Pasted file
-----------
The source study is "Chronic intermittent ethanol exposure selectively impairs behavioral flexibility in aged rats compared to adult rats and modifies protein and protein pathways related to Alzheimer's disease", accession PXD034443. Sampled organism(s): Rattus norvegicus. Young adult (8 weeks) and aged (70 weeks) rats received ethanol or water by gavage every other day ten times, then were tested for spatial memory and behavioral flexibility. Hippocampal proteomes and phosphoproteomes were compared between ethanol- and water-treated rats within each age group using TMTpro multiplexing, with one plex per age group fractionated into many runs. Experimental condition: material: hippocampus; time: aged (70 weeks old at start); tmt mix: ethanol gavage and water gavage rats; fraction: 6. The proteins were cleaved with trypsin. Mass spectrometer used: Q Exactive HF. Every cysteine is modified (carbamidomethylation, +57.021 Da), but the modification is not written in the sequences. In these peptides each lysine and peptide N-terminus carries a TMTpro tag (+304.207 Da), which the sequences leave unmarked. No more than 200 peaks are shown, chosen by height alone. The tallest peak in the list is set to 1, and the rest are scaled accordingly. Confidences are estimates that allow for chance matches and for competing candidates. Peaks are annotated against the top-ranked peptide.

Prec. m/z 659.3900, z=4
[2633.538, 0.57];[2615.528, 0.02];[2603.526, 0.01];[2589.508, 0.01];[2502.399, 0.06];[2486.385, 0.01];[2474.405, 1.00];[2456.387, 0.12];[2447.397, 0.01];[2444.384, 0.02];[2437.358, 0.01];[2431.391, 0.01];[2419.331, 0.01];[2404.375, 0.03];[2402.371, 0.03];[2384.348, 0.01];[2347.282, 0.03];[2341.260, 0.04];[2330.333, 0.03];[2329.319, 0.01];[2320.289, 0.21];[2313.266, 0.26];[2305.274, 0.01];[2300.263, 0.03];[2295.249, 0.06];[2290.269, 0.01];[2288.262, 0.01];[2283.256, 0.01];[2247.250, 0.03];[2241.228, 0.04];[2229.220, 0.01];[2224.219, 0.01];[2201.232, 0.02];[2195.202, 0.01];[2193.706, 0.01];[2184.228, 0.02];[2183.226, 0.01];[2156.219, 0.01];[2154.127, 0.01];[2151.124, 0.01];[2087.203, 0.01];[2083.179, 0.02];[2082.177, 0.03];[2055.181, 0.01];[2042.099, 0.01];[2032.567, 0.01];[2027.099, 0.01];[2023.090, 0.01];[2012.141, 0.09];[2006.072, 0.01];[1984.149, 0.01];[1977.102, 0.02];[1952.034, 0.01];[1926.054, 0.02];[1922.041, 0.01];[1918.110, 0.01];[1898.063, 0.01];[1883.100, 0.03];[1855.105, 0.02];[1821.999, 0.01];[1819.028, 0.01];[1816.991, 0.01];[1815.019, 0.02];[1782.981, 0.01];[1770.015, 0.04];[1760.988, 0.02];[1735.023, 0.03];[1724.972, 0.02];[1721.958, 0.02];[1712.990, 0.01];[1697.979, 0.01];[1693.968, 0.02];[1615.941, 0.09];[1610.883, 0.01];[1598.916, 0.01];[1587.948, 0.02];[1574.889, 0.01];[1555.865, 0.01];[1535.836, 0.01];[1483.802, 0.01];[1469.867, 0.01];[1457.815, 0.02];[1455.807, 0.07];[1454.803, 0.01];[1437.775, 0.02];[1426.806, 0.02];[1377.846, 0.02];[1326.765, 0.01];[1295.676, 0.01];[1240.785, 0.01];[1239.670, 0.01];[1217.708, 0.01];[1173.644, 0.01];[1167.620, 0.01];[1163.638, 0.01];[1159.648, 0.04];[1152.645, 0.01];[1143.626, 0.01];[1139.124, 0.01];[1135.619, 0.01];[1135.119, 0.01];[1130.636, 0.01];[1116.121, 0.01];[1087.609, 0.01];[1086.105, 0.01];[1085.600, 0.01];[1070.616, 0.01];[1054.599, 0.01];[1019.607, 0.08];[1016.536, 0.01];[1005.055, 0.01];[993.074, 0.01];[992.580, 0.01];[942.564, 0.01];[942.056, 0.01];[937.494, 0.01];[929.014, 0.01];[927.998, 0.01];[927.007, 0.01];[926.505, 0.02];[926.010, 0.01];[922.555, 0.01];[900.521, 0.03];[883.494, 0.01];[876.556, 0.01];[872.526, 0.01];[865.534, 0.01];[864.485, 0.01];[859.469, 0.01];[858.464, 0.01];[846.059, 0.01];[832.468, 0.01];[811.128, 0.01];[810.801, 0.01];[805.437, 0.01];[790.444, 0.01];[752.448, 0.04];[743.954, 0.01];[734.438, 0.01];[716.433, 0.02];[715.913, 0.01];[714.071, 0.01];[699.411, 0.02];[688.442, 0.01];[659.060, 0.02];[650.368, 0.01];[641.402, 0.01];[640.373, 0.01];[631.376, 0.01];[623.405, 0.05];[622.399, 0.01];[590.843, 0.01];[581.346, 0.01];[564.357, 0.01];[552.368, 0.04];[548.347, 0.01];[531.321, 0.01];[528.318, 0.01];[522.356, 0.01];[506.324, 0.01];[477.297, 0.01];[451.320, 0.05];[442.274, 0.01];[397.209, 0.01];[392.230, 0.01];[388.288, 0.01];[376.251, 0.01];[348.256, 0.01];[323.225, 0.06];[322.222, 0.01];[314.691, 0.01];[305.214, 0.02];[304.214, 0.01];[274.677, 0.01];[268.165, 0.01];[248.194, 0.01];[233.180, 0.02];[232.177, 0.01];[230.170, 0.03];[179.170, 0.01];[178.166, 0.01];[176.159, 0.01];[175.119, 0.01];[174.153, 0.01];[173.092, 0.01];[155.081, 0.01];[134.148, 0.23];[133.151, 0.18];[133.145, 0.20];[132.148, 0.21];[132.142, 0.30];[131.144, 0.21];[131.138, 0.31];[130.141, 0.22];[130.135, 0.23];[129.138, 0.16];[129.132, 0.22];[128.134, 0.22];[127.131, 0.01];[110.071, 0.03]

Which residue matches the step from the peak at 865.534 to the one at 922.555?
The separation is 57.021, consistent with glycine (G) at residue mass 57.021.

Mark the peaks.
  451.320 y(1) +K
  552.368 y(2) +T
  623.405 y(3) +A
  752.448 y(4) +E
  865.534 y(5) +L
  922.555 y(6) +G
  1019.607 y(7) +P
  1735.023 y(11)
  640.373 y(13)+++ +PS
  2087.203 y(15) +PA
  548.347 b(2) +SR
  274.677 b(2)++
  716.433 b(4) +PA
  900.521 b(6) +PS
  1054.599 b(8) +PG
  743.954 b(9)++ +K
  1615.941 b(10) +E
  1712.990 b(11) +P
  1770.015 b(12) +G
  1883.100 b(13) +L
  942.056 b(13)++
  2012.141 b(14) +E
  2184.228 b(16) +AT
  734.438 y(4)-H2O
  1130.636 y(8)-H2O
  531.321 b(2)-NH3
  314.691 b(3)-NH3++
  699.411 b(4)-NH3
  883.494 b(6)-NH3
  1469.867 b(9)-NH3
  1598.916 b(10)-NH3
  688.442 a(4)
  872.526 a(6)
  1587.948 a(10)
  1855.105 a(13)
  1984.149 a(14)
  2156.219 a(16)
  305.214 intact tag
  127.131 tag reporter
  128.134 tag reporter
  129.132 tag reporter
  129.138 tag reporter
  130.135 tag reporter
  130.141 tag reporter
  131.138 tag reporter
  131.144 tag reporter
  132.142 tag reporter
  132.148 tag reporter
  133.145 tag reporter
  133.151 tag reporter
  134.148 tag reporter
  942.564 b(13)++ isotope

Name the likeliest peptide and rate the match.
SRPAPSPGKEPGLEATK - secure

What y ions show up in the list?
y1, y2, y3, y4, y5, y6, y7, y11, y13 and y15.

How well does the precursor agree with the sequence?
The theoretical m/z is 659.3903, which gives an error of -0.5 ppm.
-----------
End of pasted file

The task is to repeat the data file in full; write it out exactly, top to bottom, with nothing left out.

The source study is "Chronic intermittent ethanol exposure selectively impairs behavioral flexibility in aged rats compared to adult rats and modifies protein and protein pathways related to Alzheimer's disease", accession PXD034443. Sampled organism(s): Rattus norvegicus. Young adult (8 weeks) and aged (70 weeks) rats received ethanol or water by gavage every other day ten times, then were tested for spatial memory and behavioral flexibility. Hippocampal proteomes and phosphoproteomes were compared between ethanol- and water-treated rats within each age group using TMTpro multiplexing, with one plex per age group fractionated into many runs. Experimental condition: material: hippocampus; time: aged (70 weeks old at start); tmt mix: ethanol gavage and water gavage rats; fraction: 6. The proteins were cleaved with trypsin. Mass spectrometer used: Q Exactive HF. Every cysteine is modified (carbamidomethylation, +57.021 Da), but the modification is not written in the sequences. In these peptides each lysine and peptide N-terminus carries a TMTpro tag (+304.207 Da), which the sequences leave unmarked. No more than 200 peaks are shown, chosen by height alone. The tallest peak in the list is set to 1, and the rest are scaled accordingly. Confidences are estimates that allow for chance matches and for competing candidates. Peaks are annotated against the top-ranked peptide.

Prec. m/z 659.3900, z=4
[2633.538, 0.57];[2615.528, 0.02];[2603.526, 0.01];[2589.508, 0.01];[2502.399, 0.06];[2486.385, 0.01];[2474.405, 1.00];[2456.387, 0.12];[2447.397, 0.01];[2444.384, 0.02];[2437.358, 0.01];[2431.391, 0.01];[2419.331, 0.01];[2404.375, 0.03];[2402.371, 0.03];[2384.348, 0.01];[2347.282, 0.03];[2341.260, 0.04];[2330.333, 0.03];[2329.319, 0.01];[2320.289, 0.21];[2313.266, 0.26];[2305.274, 0.01];[2300.263, 0.03];[2295.249, 0.06];[2290.269, 0.01];[2288.262, 0.01];[2283.256, 0.01];[2247.250, 0.03];[2241.228, 0.04];[2229.220, 0.01];[2224.219, 0.01];[2201.232, 0.02];[2195.202, 0.01];[2193.706, 0.01];[2184.228, 0.02];[2183.226, 0.01];[2156.219, 0.01];[2154.127, 0.01];[2151.124, 0.01];[2087.203, 0.01];[2083.179, 0.02];[2082.177, 0.03];[2055.181, 0.01];[2042.099, 0.01];[2032.567, 0.01];[2027.099, 0.01];[2023.090, 0.01];[2012.141, 0.09];[2006.072, 0.01];[1984.149, 0.01];[1977.102, 0.02];[1952.034, 0.01];[1926.054, 0.02];[1922.041, 0.01];[1918.110, 0.01];[1898.063, 0.01];[1883.100, 0.03];[1855.105, 0.02];[1821.999, 0.01];[1819.028, 0.01];[1816.991, 0.01];[1815.019, 0.02];[1782.981, 0.01];[1770.015, 0.04];[1760.988, 0.02];[1735.023, 0.03];[1724.972, 0.02];[1721.958, 0.02];[1712.990, 0.01];[1697.979, 0.01];[1693.968, 0.02];[1615.941, 0.09];[1610.883, 0.01];[1598.916, 0.01];[1587.948, 0.02];[1574.889, 0.01];[1555.865, 0.01];[1535.836, 0.01];[1483.802, 0.01];[1469.867, 0.01];[1457.815, 0.02];[1455.807, 0.07];[1454.803, 0.01];[1437.775, 0.02];[1426.806, 0.02];[1377.846, 0.02];[1326.765, 0.01];[1295.676, 0.01];[1240.785, 0.01];[1239.670, 0.01];[1217.708, 0.01];[1173.644, 0.01];[1167.620, 0.01];[1163.638, 0.01];[1159.648, 0.04];[1152.645, 0.01];[1143.626, 0.01];[1139.124, 0.01];[1135.619, 0.01];[1135.119, 0.01];[1130.636, 0.01];[1116.121, 0.01];[1087.609, 0.01];[1086.105, 0.01];[1085.600, 0.01];[1070.616, 0.01];[1054.599, 0.01];[1019.607, 0.08];[1016.536, 0.01];[1005.055, 0.01];[993.074, 0.01];[992.580, 0.01];[942.564, 0.01];[942.056, 0.01];[937.494, 0.01];[929.014, 0.01];[927.998, 0.01];[927.007, 0.01];[926.505, 0.02];[926.010, 0.01];[922.555, 0.01];[900.521, 0.03];[883.494, 0.01];[876.556, 0.01];[872.526, 0.01];[865.534, 0.01];[864.485, 0.01];[859.469, 0.01];[858.464, 0.01];[846.059, 0.01];[832.468, 0.01];[811.128, 0.01];[810.801, 0.01];[805.437, 0.01];[790.444, 0.01];[752.448, 0.04];[743.954, 0.01];[734.438, 0.01];[716.433, 0.02];[715.913, 0.01];[714.071, 0.01];[699.411, 0.02];[688.442, 0.01];[659.060, 0.02];[650.368, 0.01];[641.402, 0.01];[640.373, 0.01];[631.376, 0.01];[623.405, 0.05];[622.399, 0.01];[590.843, 0.01];[581.346, 0.01];[564.357, 0.01];[552.368, 0.04];[548.347, 0.01];[531.321, 0.01];[528.318, 0.01];[522.356, 0.01];[506.324, 0.01];[477.297, 0.01];[451.320, 0.05];[442.274, 0.01];[397.209, 0.01];[392.230, 0.01];[388.288, 0.01];[376.251, 0.01];[348.256, 0.01];[323.225, 0.06];[322.222, 0.01];[314.691, 0.01];[305.214, 0.02];[304.214, 0.01];[274.677, 0.01];[268.165, 0.01];[248.194, 0.01];[233.180, 0.02];[232.177, 0.01];[230.170, 0.03];[179.170, 0.01];[178.166, 0.01];[176.159, 0.01];[175.119, 0.01];[174.153, 0.01];[173.092, 0.01];[155.081, 0.01];[134.148, 0.23];[133.151, 0.18];[133.145, 0.20];[132.148, 0.21];[132.142, 0.30];[131.144, 0.21];[131.138, 0.31];[130.141, 0.22];[130.135, 0.23];[129.138, 0.16];[129.132, 0.22];[128.134, 0.22];[127.131, 0.01];[110.071, 0.03]

Which residue matches the step from the peak at 865.534 to the one at 922.555?
The separation is 57.021, consistent with glycine (G) at residue mass 57.021.

Mark the peaks.
  451.320 y(1) +K
  552.368 y(2) +T
  623.405 y(3) +A
  752.448 y(4) +E
  865.534 y(5) +L
  922.555 y(6) +G
  1019.607 y(7) +P
  1735.023 y(11)
  640.373 y(13)+++ +PS
  2087.203 y(15) +PA
  548.347 b(2) +SR
  274.677 b(2)++
  716.433 b(4) +PA
  900.521 b(6) +PS
  1054.599 b(8) +PG
  743.954 b(9)++ +K
  1615.941 b(10) +E
  1712.990 b(11) +P
  1770.015 b(12) +G
  1883.100 b(13) +L
  942.056 b(13)++
  2012.141 b(14) +E
  2184.228 b(16) +AT
  734.438 y(4)-H2O
  1130.636 y(8)-H2O
  531.321 b(2)-NH3
  314.691 b(3)-NH3++
  699.411 b(4)-NH3
  883.494 b(6)-NH3
  1469.867 b(9)-NH3
  1598.916 b(10)-NH3
  688.442 a(4)
  872.526 a(6)
  1587.948 a(10)
  1855.105 a(13)
  1984.149 a(14)
  2156.219 a(16)
  305.214 intact tag
  127.131 tag reporter
  128.134 tag reporter
  129.132 tag reporter
  129.138 tag reporter
  130.135 tag reporter
  130.141 tag reporter
  131.138 tag reporter
  131.144 tag reporter
  132.142 tag reporter
  132.148 tag reporter
  133.145 tag reporter
  133.151 tag reporter
  134.148 tag reporter
  942.564 b(13)++ isotope

Name the likeliest peptide and rate the match.
SRPAPSPGKEPGLEATK - secure

What y ions show up in the list?
y1, y2, y3, y4, y5, y6, y7, y11, y13 and y15.

How well does the precursor agree with the sequence?
The theoretical m/z is 659.3903, which gives an error of -0.5 ppm.